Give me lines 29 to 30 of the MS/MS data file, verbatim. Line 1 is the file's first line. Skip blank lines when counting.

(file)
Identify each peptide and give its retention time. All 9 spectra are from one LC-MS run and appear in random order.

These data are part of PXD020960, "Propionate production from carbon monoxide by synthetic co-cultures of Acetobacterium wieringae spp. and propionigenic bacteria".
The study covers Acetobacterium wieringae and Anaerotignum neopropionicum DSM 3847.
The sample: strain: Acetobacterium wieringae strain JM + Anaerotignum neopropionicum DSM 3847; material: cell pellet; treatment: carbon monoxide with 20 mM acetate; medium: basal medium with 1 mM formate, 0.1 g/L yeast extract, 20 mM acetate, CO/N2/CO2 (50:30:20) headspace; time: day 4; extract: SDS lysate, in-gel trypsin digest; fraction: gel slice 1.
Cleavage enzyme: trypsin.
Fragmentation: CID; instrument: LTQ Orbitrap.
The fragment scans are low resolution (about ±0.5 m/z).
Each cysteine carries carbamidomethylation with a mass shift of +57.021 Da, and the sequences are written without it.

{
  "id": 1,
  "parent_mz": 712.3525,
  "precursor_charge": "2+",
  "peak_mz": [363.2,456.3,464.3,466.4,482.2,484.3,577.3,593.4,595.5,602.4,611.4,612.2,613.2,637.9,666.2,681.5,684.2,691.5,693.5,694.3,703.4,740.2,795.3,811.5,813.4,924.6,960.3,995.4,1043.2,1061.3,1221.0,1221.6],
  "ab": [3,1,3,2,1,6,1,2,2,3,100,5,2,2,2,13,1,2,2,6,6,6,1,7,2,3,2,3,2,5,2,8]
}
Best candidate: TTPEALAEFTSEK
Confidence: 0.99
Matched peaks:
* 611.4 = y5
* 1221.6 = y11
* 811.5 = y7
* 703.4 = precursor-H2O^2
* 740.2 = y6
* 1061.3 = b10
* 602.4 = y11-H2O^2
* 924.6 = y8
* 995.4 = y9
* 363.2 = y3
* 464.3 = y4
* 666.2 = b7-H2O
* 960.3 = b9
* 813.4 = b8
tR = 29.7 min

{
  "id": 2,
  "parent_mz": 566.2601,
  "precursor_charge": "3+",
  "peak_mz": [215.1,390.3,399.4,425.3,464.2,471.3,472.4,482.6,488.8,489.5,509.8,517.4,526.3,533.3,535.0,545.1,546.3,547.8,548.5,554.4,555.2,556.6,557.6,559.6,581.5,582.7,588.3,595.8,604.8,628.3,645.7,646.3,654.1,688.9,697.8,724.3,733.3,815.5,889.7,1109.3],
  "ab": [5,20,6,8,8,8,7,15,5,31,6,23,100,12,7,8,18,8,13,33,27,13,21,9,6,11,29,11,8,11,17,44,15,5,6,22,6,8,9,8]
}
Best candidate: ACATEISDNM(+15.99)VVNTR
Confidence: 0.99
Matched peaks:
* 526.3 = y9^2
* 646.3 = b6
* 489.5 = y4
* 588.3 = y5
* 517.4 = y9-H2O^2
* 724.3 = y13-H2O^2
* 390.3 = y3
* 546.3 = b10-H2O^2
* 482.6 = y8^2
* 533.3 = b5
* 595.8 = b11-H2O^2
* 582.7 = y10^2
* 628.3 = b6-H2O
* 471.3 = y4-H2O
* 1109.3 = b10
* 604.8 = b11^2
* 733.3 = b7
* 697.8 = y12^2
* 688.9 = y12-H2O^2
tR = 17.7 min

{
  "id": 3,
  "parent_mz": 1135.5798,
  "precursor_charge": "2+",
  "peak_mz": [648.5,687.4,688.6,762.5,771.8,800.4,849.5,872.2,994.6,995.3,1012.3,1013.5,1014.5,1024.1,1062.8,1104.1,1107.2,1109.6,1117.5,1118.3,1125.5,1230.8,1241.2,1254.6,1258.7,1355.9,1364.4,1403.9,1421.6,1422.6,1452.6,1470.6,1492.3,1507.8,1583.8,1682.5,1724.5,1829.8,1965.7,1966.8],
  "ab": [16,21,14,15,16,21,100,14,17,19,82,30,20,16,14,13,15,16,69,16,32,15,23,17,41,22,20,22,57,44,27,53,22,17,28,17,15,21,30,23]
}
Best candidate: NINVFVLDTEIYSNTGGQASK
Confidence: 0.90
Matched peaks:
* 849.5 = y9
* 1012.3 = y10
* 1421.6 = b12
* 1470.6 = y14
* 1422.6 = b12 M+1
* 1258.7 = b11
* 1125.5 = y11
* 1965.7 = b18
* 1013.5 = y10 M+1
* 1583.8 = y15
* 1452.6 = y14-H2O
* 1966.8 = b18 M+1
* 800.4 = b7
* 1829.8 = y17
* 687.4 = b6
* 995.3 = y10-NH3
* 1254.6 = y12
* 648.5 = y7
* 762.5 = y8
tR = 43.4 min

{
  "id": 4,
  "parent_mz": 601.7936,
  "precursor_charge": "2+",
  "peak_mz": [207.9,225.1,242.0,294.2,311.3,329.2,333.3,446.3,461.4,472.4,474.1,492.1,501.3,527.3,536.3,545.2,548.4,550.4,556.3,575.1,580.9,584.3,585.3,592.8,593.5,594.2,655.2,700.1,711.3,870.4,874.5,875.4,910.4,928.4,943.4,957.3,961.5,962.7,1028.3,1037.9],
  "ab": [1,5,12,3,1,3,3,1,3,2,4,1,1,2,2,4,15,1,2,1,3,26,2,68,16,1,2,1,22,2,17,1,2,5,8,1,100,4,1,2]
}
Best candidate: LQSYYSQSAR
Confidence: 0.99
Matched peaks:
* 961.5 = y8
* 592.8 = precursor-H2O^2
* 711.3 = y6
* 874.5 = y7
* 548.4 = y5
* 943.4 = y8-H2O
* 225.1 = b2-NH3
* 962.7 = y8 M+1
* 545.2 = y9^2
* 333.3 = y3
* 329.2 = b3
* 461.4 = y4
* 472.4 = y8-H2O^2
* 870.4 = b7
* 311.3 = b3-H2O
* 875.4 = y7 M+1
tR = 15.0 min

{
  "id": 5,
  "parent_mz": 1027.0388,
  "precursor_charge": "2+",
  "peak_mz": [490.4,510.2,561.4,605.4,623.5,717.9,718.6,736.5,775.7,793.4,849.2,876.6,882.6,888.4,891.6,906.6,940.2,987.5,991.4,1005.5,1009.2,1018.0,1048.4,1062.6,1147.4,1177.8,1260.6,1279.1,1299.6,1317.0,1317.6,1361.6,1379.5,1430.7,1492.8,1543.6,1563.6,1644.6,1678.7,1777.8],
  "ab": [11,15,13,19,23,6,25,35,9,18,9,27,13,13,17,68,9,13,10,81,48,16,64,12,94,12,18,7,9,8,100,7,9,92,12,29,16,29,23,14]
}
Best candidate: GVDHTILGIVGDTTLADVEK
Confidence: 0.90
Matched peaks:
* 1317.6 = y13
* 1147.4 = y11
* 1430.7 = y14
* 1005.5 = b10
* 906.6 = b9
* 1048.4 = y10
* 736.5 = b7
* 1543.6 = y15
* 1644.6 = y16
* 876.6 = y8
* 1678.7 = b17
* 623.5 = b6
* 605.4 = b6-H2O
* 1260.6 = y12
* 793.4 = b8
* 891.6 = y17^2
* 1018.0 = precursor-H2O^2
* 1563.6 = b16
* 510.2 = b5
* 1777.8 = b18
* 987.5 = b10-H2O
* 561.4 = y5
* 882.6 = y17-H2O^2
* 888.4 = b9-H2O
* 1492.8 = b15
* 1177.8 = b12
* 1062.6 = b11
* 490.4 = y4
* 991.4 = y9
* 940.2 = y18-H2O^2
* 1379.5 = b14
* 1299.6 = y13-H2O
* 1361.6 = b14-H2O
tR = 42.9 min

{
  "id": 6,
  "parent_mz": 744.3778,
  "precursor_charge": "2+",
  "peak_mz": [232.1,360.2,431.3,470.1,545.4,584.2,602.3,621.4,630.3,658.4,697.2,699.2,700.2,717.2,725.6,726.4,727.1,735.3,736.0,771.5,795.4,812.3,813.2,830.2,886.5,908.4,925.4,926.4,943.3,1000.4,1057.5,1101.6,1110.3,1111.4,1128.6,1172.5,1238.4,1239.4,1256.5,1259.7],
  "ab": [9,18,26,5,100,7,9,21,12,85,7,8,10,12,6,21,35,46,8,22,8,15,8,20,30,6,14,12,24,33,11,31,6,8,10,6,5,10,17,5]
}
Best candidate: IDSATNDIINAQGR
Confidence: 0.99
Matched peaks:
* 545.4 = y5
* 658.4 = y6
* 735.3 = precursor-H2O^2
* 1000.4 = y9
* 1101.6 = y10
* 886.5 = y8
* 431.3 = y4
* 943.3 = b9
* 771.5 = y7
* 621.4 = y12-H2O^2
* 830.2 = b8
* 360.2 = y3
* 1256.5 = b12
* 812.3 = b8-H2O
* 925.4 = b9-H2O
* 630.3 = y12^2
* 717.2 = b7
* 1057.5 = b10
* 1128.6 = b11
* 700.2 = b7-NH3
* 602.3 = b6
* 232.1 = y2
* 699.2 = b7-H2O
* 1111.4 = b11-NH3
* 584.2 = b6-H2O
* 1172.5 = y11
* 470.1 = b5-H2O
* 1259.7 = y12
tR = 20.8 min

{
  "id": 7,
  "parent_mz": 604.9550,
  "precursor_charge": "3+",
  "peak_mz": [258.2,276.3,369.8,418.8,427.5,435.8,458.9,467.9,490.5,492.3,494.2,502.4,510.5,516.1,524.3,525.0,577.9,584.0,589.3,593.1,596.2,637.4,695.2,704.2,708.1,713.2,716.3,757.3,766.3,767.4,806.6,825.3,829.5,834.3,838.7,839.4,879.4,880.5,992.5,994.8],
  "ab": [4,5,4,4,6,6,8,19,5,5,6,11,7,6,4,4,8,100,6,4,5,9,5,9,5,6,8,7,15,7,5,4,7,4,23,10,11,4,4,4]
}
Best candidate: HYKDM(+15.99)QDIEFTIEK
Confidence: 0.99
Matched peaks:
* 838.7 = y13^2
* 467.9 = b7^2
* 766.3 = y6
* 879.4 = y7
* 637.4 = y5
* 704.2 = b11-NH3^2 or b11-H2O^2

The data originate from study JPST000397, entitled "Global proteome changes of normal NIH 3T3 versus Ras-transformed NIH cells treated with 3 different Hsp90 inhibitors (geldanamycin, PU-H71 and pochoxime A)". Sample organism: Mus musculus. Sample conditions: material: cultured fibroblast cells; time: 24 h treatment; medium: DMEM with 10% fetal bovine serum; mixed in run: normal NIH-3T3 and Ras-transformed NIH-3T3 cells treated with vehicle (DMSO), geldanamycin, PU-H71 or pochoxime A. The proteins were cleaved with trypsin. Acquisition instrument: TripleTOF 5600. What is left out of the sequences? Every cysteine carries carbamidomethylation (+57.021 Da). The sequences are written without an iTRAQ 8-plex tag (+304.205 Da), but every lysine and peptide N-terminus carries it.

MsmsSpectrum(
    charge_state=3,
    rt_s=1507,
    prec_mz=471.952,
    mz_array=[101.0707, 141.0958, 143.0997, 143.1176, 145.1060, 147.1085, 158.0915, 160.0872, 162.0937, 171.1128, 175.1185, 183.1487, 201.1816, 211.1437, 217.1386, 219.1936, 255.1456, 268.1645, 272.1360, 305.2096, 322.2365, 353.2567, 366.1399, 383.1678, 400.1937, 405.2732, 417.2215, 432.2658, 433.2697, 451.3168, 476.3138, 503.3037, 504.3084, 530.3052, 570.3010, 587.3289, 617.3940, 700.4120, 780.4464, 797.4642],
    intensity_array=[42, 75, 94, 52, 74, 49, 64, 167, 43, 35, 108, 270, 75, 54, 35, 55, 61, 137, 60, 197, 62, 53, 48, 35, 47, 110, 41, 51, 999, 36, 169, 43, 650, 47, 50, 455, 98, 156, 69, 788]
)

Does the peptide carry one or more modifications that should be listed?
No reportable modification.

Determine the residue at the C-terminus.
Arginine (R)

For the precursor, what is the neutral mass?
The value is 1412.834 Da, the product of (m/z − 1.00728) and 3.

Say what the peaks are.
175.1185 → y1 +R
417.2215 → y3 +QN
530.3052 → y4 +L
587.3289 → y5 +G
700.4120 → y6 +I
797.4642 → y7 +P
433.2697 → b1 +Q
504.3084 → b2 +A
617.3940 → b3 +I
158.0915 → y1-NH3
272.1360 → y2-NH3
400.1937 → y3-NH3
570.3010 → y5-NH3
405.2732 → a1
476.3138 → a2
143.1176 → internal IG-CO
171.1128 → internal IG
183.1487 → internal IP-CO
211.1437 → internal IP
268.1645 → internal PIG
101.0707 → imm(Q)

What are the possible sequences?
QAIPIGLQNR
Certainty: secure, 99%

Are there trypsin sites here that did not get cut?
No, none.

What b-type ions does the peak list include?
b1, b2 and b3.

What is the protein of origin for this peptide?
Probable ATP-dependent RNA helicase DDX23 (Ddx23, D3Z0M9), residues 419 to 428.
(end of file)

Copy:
* 464.3 = y4
* 666.2 = b7-H2O